by J. Randal Matheny, editor
In his vision of the defilement of the temple, Ezekiel is whisked away from Babylon, by the hair of his head, as the Lord transports him in the Spirit to Jerusalem (Ezekiel 8-11).
The Spirit lifted him up between earth and heaven and in visions of God he saw detestable things being done by Judah, each more repugnant than the previous one.
Ezekiel sees the glory of the Lord abandon the temple because of the abominable things done there.
At the end of the vision, the Lord speaks of a time when Israel would be restored to the land and God would effect great changes among the people.
“I will give them one heart and I will put a new spirit within them; I will remove the hearts of stone from their bodies and I will give them tender hearts, so that they may follow my statutes and observe my regulations and carry them out. Then they will be my people, and I will be their God” (Ezekiel 11:19-20 NET).
The vision ends, as the Spirit lifted Ezekiel up again and brought him to the exiles in Babylon.
Ezekiel told the exiles everything the Lord had shown him.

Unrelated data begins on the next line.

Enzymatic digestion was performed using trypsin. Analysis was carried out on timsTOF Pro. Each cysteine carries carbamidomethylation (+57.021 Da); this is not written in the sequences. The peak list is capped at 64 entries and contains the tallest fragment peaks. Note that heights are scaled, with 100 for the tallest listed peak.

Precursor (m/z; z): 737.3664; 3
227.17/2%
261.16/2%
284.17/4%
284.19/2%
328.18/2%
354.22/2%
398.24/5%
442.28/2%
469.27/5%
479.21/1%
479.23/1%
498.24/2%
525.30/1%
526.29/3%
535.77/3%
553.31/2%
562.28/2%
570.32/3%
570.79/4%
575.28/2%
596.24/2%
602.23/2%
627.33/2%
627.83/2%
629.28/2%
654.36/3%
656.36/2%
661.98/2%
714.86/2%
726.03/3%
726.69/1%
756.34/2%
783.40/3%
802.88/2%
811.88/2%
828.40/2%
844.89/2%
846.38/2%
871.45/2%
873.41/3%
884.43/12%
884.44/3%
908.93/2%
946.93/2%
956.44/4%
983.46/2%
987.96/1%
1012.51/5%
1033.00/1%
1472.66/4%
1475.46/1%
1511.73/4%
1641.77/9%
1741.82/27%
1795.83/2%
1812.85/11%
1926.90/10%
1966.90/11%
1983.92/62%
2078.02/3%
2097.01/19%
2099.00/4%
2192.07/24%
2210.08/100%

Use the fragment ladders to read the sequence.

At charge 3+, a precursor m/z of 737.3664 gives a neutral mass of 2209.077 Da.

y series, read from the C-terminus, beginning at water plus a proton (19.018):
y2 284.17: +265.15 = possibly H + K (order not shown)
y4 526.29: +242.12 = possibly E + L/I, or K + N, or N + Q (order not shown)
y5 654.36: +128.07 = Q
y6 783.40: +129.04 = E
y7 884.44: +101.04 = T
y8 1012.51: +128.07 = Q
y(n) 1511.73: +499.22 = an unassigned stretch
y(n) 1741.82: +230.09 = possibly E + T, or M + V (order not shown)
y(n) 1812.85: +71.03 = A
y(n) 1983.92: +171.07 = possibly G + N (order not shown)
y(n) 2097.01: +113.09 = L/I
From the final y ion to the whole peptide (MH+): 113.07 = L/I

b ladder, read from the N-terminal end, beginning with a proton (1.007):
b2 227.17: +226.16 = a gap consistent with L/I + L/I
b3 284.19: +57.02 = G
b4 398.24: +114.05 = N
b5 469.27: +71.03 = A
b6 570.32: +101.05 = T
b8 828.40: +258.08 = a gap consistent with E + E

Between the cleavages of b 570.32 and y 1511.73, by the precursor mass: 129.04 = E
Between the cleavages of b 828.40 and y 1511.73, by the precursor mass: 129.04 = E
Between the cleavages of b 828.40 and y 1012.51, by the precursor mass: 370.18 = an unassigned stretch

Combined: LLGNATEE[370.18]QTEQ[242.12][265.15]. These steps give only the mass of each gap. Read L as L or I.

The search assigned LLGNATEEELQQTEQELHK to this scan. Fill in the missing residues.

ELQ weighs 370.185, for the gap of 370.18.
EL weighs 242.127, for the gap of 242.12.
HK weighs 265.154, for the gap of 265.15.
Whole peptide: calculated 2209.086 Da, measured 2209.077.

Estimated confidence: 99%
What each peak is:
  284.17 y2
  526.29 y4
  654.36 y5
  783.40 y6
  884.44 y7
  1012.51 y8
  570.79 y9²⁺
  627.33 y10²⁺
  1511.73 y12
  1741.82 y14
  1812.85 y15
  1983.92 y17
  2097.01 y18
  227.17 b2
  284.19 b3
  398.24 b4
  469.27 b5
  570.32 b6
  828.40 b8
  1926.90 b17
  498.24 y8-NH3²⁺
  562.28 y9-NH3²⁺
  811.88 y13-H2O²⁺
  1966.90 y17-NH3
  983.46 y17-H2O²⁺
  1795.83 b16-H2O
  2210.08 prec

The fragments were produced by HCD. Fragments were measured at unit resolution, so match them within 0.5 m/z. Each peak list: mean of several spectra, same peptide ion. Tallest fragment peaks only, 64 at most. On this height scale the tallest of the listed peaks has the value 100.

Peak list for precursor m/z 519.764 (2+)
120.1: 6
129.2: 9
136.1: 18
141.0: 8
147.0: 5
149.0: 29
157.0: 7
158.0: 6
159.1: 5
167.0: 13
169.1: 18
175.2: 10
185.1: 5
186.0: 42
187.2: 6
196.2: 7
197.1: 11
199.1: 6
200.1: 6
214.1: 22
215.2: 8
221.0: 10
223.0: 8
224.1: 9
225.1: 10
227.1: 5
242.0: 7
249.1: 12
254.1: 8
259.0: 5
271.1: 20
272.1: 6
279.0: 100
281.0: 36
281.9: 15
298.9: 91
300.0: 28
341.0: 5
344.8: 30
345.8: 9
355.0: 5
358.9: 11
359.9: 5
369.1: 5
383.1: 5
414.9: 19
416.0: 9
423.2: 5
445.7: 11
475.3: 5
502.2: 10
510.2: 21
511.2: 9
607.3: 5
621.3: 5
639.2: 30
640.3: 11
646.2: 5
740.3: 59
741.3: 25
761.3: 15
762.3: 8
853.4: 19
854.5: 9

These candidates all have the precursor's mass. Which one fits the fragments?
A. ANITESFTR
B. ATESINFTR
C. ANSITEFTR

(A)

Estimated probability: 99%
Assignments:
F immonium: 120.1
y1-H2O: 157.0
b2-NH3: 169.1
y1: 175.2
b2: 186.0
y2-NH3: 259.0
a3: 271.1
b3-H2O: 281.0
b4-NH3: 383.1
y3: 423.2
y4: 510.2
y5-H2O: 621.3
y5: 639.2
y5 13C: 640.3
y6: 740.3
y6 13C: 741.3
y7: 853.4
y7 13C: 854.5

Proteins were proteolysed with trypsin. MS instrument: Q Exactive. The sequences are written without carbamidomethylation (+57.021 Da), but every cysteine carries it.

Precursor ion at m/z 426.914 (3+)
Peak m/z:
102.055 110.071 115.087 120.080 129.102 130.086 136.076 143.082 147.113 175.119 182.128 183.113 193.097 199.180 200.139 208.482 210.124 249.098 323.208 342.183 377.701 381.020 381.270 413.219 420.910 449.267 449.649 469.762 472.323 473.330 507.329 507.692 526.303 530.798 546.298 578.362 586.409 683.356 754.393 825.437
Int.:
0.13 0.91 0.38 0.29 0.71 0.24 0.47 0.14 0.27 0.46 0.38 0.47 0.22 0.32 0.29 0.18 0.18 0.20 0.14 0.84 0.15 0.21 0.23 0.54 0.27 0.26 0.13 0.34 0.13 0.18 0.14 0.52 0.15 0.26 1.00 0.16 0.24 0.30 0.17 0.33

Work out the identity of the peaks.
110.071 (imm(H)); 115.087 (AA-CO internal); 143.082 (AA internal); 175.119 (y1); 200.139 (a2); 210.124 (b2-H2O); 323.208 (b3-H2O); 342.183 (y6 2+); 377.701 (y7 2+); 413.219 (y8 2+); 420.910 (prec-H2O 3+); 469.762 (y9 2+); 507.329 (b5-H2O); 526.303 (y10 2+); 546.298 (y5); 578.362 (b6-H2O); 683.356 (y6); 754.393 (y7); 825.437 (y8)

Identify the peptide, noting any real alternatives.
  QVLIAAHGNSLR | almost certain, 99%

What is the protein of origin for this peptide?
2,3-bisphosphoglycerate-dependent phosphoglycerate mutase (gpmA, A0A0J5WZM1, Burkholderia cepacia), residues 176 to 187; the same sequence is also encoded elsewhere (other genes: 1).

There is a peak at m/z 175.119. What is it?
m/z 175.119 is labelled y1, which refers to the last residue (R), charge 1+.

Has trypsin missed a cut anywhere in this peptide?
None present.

When we eat the Supper of the Lord, we are, in a sense, lifted up by the Spirit and transported back to Jerusalem, at the feet of three crosses, to see the most detestable thing ever done by mankind: the crucifixion of the Son of God.
We sense the Lord being abandoned by his Father, as he cries out in agony from the separation and the land goes dark from the withdrawal of God.
But the Father raises him from the dead as a sign of his approval, and the time comes when men are given a new heart, when a new people is formed, and he becomes, in a way never before experienced, their God.
We finish eating and drinking, and we are brought back to our place and time, where we are strangers and exiles in the world.
And we tell all the Lord has shown us, so that others may share in this celebration of salvation.
For the vision of God’s new creation has now become reality.